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ATTRIBUTES OF GOOD PRACTICE GUIDELINES 70 language, such as "severe bleeding," should be avoided in favor of more precise language, such as "a drop in hematocrit of more than 6 percent in less than eight hours." Similarly, guidelines must be specific about what populations and clinical circumstances are covered and what specific elements of care are appropriate, inappropriate, and (if relevant) equivocal, as those terms were defined earlier. For practical reasons, assessments of language and modes of presentation may have to be largely subjective. Depending on the audience, somewhat different standards for assessing clarity may be needed. Materials for consumers might be subject to the "readability" measures that have been variously applied to regulations, consumer warranties, and similar materials. Materials for practitioners may be more technical but should not be burdened by needless jargon, awkward writing, or "unfriendly" software. Software itself may soon allow organizations to apply computer-based "style manuals" or ''templates" to help standardize writing for different purposes (Frankel, 1990). MULTIDISCIPLINARY PROCESS One of the committee's strongest recommendations is that guidelines development include participation by representatives of key affected groups and disciplines.8 The rationale for this position is threefold. First, multidisciplinary participation increases the probability that all relevant scientific evidence will be located and critically evaluated, thereby strengthening the scientific grounding, scope, and flexibility of the guidelines. Second, such participation increases the likelihood that practical problems with using guidelines will be identified and addressed, thus constructing a firmer foundation for successful application of the guidelines in real-world situations. Third, participation helps build a sense of involvement or "ownership" among different audiences for the guidelines, thereby improving the prospect for cooperation in implementing them. Figure 3-2 summarizes these rationales and other key issues in developing or assessing a participation strategy. Among clinicians, multidisciplinary participation may call for the use of clinicians with and without full-time academic ties, for the inclusion of specialists and generalists, and for participation by relevant nonphysician practitioners. Optometrists, for instance, could well have an important role to play on panels to develop guidelines for cataract surgery. Experts in research and analytic methods also need to be represented on guidelines 8 The term multidisciplinary is used broadly here rather than narrowly; it does not refer only to academic and professional disciplines.

ATTRIBUTES OF GOOD PRACTICE GUIDELINES 71 development panels; that is, methodological expertise should not be obtained only on a contractual basis or from specialized technical advisory panels. WHY MULTIDISCIPLINARY PARTICIPATION IS NECESSARY Strengthens scientific base of guidelines Increases real-world utility Creates sense of "ownership" Expands foresight about conceptual and practical problems WHO SHOULD PARTICIPATE Clinicians Academic and nonacademic Specialists and generalists Physicians, nurses, and others as appropriate Methodologists Experts in analyzing science bases Experts in group judgment methods Nonclinician users Patients, potential patients, and families Payers and health plan sponsors Peer review and quality assurance experts Public policymakers HOW PARTICIPATION MIGHT OCCUR Membership on development panel Testimony at public hearings Review of draft guidelines Focus groups Consulting and contracting arrangements WHEN PARTICIPATION MIGHT OCCUR Early—setting the goals, determining the processes Late—reviewing the results Throughout—beginning to end and into implementation and evaluation WHAT PARTICIPANTS MIGHT CONSIDER Scope, quality, and evaluation of scientific evidence Mode of presentation Likely ease of application Identification of user problems and needs FIGURE 3-2 Multidisciplinary participation in guidelines development. User groups—in addition to clinicians—include health care administrators, members of peer review organizations, payers, and patients or consumers. If guidelines are expected to pertain to groups distinguished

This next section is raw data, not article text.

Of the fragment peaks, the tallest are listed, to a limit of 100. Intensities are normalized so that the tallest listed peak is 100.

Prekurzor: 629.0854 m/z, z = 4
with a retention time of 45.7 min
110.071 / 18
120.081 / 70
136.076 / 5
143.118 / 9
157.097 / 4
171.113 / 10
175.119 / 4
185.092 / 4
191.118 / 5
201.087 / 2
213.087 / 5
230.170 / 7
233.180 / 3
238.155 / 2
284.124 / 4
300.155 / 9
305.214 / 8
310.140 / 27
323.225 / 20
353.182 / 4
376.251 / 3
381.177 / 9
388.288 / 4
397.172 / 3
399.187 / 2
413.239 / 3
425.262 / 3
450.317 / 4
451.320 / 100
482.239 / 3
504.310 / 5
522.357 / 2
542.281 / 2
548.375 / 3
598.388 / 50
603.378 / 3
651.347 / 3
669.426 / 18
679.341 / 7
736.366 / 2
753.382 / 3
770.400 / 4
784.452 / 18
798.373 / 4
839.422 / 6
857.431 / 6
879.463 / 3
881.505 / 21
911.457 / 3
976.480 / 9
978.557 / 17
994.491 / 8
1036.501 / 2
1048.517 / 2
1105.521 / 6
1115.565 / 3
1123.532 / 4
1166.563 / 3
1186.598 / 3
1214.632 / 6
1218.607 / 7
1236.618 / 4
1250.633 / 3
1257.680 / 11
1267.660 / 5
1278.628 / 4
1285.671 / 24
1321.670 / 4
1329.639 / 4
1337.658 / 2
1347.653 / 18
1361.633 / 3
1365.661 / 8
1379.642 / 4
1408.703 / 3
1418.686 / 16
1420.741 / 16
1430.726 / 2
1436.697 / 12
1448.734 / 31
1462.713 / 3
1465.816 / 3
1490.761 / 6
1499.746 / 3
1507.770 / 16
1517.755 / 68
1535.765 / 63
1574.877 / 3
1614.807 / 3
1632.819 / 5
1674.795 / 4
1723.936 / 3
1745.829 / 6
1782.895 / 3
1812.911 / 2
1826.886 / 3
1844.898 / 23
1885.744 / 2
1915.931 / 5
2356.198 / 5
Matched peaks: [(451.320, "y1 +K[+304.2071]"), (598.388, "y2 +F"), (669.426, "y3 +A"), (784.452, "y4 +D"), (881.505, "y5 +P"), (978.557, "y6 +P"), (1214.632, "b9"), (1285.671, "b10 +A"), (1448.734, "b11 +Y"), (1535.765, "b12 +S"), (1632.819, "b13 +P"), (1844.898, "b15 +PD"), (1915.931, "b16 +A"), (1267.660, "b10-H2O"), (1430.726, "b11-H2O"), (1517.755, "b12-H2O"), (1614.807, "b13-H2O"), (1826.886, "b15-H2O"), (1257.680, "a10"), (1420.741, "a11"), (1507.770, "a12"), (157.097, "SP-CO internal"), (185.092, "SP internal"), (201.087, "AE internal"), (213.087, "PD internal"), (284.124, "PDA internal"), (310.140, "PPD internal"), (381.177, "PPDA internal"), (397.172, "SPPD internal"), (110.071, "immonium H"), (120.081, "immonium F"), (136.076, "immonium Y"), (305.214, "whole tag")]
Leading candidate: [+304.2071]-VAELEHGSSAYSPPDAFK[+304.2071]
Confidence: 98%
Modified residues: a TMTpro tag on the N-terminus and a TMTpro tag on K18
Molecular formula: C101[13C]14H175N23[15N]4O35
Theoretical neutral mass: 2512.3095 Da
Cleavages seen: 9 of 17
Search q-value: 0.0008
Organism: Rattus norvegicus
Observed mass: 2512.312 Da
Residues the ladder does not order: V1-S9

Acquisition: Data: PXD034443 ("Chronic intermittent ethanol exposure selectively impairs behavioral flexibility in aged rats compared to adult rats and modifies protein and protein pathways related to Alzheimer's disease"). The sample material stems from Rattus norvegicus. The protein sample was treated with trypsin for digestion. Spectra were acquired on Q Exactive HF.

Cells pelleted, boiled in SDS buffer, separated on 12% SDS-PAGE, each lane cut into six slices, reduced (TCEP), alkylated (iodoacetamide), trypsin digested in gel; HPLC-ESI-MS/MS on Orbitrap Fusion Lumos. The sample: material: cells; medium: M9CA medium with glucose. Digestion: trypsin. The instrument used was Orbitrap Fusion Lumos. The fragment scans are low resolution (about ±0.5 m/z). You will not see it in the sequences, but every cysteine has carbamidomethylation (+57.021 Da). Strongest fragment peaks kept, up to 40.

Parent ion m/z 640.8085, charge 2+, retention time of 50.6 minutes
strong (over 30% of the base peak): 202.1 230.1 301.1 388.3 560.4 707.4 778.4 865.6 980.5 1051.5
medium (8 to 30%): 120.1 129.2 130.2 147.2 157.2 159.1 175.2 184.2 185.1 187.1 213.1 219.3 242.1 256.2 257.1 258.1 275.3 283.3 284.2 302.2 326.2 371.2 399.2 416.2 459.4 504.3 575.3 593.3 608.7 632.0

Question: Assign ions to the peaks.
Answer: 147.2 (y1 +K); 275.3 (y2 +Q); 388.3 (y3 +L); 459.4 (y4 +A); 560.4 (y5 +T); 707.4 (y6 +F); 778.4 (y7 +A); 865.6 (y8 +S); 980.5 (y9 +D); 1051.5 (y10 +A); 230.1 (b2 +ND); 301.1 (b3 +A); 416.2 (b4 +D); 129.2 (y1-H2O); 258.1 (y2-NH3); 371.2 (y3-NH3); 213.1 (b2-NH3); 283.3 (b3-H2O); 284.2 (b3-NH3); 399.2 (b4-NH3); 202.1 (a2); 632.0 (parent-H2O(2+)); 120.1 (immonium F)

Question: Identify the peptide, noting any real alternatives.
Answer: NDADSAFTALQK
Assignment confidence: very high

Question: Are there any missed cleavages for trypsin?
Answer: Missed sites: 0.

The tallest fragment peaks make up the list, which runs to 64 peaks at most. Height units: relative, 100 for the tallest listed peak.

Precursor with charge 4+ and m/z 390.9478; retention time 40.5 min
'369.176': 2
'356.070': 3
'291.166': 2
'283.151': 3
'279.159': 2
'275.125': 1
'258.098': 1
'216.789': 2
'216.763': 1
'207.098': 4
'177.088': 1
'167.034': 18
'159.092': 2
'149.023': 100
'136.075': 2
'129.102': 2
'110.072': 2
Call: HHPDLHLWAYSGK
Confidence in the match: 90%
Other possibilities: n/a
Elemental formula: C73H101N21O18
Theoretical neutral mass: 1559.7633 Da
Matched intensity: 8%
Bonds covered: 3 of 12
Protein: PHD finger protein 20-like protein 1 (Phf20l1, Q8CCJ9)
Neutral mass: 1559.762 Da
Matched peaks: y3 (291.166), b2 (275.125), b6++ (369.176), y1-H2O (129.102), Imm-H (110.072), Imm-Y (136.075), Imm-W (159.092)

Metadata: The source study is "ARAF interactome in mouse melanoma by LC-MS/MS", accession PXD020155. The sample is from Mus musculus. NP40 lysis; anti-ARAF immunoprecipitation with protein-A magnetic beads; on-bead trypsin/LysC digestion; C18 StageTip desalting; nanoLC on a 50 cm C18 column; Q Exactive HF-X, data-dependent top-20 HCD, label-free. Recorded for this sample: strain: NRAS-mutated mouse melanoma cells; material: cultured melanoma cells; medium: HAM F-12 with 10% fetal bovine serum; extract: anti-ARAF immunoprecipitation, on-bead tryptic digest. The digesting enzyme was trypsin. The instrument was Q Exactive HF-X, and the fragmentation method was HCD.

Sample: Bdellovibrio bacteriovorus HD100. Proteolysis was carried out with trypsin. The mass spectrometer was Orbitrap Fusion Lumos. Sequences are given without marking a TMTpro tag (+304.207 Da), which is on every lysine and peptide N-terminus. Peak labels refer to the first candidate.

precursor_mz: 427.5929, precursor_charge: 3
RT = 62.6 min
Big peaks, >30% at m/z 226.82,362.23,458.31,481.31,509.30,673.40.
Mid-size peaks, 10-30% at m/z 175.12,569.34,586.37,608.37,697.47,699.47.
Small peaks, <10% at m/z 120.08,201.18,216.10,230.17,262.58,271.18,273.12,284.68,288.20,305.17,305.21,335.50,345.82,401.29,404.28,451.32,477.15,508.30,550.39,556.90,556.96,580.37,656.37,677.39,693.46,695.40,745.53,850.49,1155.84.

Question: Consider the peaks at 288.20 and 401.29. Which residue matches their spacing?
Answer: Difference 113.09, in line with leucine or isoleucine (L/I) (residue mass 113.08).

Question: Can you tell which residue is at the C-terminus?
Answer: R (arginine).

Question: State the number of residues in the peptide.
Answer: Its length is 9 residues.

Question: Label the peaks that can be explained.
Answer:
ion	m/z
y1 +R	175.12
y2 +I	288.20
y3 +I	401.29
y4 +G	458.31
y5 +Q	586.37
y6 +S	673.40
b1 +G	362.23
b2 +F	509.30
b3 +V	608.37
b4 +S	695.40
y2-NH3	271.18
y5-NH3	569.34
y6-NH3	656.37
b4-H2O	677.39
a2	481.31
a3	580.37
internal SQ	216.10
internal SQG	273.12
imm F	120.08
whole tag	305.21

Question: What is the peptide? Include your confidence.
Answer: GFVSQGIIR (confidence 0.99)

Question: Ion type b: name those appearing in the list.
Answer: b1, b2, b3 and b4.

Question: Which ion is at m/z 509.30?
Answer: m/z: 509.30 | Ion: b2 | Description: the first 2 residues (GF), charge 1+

ATTRIBUTES OF GOOD PRACTICE GUIDELINES 72 mainly by sociodemographic characteristics (for example, age or minority ethnic groups), special efforts are warranted to involve representatives of those groups at some early stage of development. Successful involvement of patients or consumers is a challenge that may require multiple strategies, as described below. Documentation for this attribute will need to describe the parties involved, their credentials and potential biases, and the methods used to solicit their views and arrive at group judgments. The committee does not recommend, however, that the Forum develop detailed, rigid definitions of what constitutes a consumer or other participant category. (The often unproductive troubles such definitions created for federally funded health planning agencies were cited during the committee discussion.) A frequent although not necessarily valid criticism of guidelines is that their content can be improperly manipulated by selecting group participants for their known opinions rather than on the basis of their expertise. The position taken here is that all participants in the guideline-setting process are likely to have personal opinions, biases, and preferences about the clinical problem or service at issue, and no amount of effort will expunge those factors. What is critical is that those factors be known and balanced insofar as possible. 9 The committee discussed at some length the question of who should develop guidelines. Some members felt quite strongly that the Forum should not contract with medical specialty societies for guidelines development services. Others felt that establishing such a blanket prohibition was not the right approach. Instead, decisions should be based on a comparative assessment of potential developers' track records and capacities. These capabilities include, for example, related work that the groups or individual participants have already done, existing documentation of participants' credentials and biases, and the methods and evidence with which they have experience. Although the committee did not reach a specific consensus that the Forum should completely exclude specialty societies as potential direct contractors or subcontractors, the agency should be sensitive to the credibility concerns raised by this question. Physician organizations in any case should be extensively consulted by developers of guidelines, involved in reviewing draft guidelines, and used to help disseminate guidelines. Another debate arose during the committee's meetings over the question of who should chair a guidelines development group. Again, some 9 The procedures of the National Academy of Sciences might serve as a model for the panel selection process. These procedures require that members of study committees submit bias statements and that an official of the Academy lead each committee through a member-by-member discussion of possible biases. Major funders of a study cannot be represented on a study committee, and every committee report must be reviewed by a panel of outside experts under the oversight of the National Research Council.